The effect of radiation will be modified by choosing some parameters such as Linear energy transfer, oxygen effect, radiosensitizers, and radio protecters,etc.
Linear Energy Transfer (LET):
The linear energy transfer (L) of charged particles in medium is the quotient of dE/dl, where dE is the average energy locally imparted to the medium by a charged particle of specified energy in traversing a distance of dl.
L = dE/dl
The ratio of doses administered under hypoxic to aerated conditions needed to achieve the same biological effect is called the oxygen enhancement ratio (OER).
For sparsely ionizing radiations, such as x- and γ-rays, the OER at high doses has a value of between 2.5 and 3.5. The OER has been determined for a wide variety of chemical and biologic systems with different endpoints, and its value for x-rays and γ-rays always tends to fall in this range. There is some evidence that for rapidly growing cells cultured in vitro, the OER has a smaller value of about 2.5 at lower doses, on the order of the daily dose per fraction generally used in radiotherapy. This is believed to result from the variation of OER with the phase of the cell cycle: Cells in G1 phase have a lower OER than those in S, and because G1 cells are more radiosensitive, they dominate the low-dose region of the survival curve. For this reason, the OER of an asynchronous population is slightly smaller at low doses than at high doses. This result has been demonstrated for fast-growing cells cultured in vitro, for which precise survival measurements are possible, but would be difficult to show in a tissue. There is some evidence also that for cells in culture, the survival curve has a complex shape for doses below 1 Gy (100 rad). What effect, if any, this has on the OER is not yet clear.
Radiosensitizers are chemical or pharmacologic agents that increase the lethal effects of radiation if administered in conjunction with it. Many compounds that modify the radiation response of mammalian cells have been discovered over the years, but most offer no practical gain in radiotherapy because they do not show a differential effect between tumors and normal tissues. There is no point in employing a drug that increases the sensitivity of tumor and normal cells to the same extent.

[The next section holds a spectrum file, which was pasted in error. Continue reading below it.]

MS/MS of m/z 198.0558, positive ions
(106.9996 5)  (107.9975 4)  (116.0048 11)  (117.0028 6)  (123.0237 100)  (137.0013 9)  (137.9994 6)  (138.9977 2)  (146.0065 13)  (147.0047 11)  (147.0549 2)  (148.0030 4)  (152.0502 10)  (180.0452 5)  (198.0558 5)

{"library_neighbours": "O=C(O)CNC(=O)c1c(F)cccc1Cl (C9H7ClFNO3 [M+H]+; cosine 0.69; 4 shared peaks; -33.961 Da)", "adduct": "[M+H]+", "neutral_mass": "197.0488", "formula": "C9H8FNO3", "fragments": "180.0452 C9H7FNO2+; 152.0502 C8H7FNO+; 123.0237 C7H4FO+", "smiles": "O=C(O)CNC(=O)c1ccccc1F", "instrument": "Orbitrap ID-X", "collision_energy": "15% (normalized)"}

With this all-important criterion of a differential effect, only two types of sensitizers have found practical use in clinical radiotherapy:
Halogenated pyrimidines sensitize cells to a degree dependent on the amount of the analogue incorporated. In this case, a differential effect is based on the premise that tumor cells cycle faster and therefore incorporate more of the drug than the surrounding normal tissues.
Hypoxic-cell sensitizers increase the radiosensitivity of cells deficient in molecular oxygen but have no effect on normally aerated cells. In this case, a differential effect is based on the premise that hypoxic cells occur only in tumors and not in normal tissues.
These two classes of sensitizers are discussed in turn. The basic strategy of all radiosensitizers . The aim is to move the tumor control curve to lower doses by sensitizing tumor cells but not affecting the normal-tissue complication curve, or at least not altering it as much. The outcome would be to increase the tumor control probability for a given level of normal-tissue complications.
1. Halogenated pyrimidines act as
a) Radio protectors
b) Radiation shielding
c) Radio sensitizers
2. Oxygen effect gives better results for x-rays and gamma rays than other type of radiations
1. c) Radiosensitizers
2. a) True
1. Radiobiology for the radiologist by E.J.Hall, Amato J. Giaccia